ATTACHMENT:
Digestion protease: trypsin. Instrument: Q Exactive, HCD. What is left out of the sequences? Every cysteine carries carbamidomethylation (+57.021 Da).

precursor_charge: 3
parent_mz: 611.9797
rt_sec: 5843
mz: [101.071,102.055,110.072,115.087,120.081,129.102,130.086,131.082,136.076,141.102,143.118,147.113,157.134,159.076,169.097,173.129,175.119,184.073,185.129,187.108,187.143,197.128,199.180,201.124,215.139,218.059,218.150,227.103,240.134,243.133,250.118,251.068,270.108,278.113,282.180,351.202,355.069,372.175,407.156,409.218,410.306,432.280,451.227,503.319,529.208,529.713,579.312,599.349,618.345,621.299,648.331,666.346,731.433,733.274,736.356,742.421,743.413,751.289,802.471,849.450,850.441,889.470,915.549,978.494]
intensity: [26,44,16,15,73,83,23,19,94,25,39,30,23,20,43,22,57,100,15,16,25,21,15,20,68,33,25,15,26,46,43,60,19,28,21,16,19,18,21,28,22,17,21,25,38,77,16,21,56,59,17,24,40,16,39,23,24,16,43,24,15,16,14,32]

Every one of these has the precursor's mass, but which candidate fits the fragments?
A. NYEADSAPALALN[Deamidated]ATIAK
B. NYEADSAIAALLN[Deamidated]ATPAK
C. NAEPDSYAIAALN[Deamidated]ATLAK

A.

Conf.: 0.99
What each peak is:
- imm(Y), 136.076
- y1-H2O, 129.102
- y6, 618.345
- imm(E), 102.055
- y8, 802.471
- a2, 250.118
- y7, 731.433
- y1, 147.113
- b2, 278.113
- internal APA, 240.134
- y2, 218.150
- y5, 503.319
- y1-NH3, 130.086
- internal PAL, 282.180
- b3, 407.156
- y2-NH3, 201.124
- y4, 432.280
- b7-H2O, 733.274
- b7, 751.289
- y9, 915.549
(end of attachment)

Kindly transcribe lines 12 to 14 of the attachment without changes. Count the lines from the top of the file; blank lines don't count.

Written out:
Conf.: 0.99
What each peak is:
- imm(Y), 136.076